Postcard from the field: A ‘Field Mission’ from my living room - supporting the WHO epidemiology team during the 11th Ebola outbreak in the Democratic Republic of Congo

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Postcard from the field by Natalie Fischer, EUPHEM cohort 2019.

By September 2020 there was no more denying that we, the fellows of 2019, would be the ‘pandemic cohort’ - or at least one of them for all we knew. Battling COVID-19 in our respective host countries was taking up most of our time. Amidst the COVID-19 pandemic however, other diseases had not gone away – one of them being Ebola.

On the 1 of June 2020, WHO declared the 11th epidemic of Ebola Virus Disease (EVD) in the province of Equateur in the Democratic Republic of Congo (DRC). The epidemiological and surveillance teams within the Health Emergencies Programme at WHO headquarters were called upon to support colleagues from the regional and country offices and the DRC Ministry of Health with epidemiological analysis and monitoring of surveillance activities and performance. At the time of my deployment on the 18 of September 2020, 123 EVD cases including 50 deaths had been recorded in 12 affected health zones in the province.

When I received the news from the Global Outbreak Alert and Response Network (GOARN) that I was selected for the mission, I was beyond excited. When learning that the mission was done through remote work, I felt a wave of disappointment that was soon gone when I joined the team led by a former fellow (EPIET cohort 15) who was urgently waiting for support and extended a very warm welcome. She was leading the team from her home in Geneva and two other teammates were located in the United states, while I was in Belgium – we made up quite an international crew. Besides the geographical distance and time difference, I was impressed with the levels of organisation and communication we achieved as a team.

All the databases were kept and shared among all partners on a secured cloud server online. All data analysis was done in R programming, all codes were shared on the server, and new codes were generated collaboratively by the team. We used a variety of communication apps to conduct three-level conference calls with the field, maintain topic and task specific communication threads to coordinate our work and for the occasional online happy hour to say our farewell to any team member ending their deployment. Besides the challenge of working remotely, it was one of the best teamwork experiences I ever had, and I have to thank my colleagues for that.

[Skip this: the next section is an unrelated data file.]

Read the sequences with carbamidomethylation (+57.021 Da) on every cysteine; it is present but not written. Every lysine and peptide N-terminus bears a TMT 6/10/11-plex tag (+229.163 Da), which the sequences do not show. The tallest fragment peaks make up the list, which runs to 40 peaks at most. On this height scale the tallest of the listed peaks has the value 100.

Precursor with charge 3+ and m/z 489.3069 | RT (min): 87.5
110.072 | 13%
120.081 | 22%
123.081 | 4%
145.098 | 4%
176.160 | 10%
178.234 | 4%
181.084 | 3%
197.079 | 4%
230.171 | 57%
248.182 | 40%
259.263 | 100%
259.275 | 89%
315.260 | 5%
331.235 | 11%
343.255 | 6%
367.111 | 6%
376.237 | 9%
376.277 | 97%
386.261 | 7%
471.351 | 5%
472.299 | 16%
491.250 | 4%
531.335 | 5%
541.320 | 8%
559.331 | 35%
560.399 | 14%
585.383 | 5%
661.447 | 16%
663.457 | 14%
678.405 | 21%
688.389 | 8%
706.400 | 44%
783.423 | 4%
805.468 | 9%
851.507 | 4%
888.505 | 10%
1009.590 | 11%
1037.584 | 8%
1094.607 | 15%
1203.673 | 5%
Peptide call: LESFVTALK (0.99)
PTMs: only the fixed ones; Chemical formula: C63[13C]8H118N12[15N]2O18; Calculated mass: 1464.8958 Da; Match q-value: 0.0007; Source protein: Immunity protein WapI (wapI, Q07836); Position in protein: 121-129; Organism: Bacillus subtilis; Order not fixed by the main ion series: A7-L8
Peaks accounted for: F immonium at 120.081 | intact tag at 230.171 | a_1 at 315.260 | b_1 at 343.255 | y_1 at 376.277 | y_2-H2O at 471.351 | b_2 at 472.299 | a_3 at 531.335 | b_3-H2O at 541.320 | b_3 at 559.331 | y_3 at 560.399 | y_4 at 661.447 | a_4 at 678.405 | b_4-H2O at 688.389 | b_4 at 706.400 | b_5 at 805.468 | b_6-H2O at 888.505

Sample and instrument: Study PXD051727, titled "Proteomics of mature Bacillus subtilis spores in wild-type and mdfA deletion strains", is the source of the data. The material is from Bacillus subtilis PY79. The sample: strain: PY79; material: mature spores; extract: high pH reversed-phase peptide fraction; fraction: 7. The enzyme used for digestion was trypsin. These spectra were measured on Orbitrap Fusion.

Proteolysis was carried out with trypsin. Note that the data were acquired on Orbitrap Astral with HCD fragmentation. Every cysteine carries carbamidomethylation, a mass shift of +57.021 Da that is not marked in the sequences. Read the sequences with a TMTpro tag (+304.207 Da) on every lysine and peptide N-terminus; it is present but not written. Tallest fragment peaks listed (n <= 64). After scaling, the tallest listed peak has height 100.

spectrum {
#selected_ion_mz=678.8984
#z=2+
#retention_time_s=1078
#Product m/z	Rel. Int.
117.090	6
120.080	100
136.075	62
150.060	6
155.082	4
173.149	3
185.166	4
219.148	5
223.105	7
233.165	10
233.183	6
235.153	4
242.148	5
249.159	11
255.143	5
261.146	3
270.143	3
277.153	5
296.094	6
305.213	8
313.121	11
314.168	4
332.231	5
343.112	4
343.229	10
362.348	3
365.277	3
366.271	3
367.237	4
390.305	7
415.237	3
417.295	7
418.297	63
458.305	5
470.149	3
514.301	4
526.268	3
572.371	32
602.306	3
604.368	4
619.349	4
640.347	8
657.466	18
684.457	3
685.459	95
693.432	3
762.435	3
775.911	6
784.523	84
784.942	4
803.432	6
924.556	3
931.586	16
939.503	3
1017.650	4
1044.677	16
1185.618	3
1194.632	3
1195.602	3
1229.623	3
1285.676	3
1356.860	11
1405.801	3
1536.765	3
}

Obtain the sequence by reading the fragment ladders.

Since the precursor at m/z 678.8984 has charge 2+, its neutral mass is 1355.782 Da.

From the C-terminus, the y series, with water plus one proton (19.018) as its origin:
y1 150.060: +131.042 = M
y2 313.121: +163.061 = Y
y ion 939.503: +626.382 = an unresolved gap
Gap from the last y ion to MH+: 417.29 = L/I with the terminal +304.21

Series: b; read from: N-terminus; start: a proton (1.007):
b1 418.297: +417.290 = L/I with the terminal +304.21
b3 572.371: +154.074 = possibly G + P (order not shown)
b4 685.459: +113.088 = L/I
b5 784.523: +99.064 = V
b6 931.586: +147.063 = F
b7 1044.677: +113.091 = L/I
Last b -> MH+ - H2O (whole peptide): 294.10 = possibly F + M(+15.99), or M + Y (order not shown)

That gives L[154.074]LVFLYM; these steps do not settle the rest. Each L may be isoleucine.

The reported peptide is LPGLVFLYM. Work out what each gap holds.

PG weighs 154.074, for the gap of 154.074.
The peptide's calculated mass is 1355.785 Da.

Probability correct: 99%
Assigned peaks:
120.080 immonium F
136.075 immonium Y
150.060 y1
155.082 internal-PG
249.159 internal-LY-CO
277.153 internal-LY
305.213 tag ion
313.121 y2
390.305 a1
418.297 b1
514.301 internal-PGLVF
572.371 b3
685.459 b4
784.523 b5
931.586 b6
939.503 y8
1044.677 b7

Our team was tasked to prepare an up-to-date slide deck with analysis of the surveillance data for senior management, three times a week. Additionally, each week the team would brainstorm on a topic and divide tasks for the shared analysis in our Thursday morning EVD deep dive presented at the WHO health emergencies meeting. During my deployment, I prepared deep dives on case fatality rates, the situation in each health zone, transmission chains, alerts per health zone and contact tracing.

Towards the end of my deployment, when there were no more new cases, we supported the field team in trying to tie up the transmission chains into one chain of events through epidemiological investigations. Reading about the possible routes of infection, course of disease and treatment of each case during the review of case reports made me even more aware of the challenges faced by patients and public health professionals during an EVD outbreak.

In those last weeks, I was able to apply my background in microbiology and next generation sequencing, as we had access to whole genome sequencing data from Ebola virus samples, generated by the National Institute for Biomedical Research (INRB) in Kinshasa. Our team worked on a data analysis workflow and visualisation tools to combine the phylogenetic tree side by side with transmission chains, in order to draw conclusions from one another. I conducted a literature review and wrote a report for the team, which spurred interesting discussions about the use of sequencing during past Ebola epidemics and its advantages and limitations for outbreak investigation.

Coinciding with my last week of deployment, the outbreak was declared over on the 19 November 2020. The team was later congratulated by the executive director of WHO’s Health Emergencies Programme for our excellent work and contribution during the outbreak which brought a big smile to my face. It made me feel privileged and thankful to have had the opportunity to be part of the team and having shared this experience.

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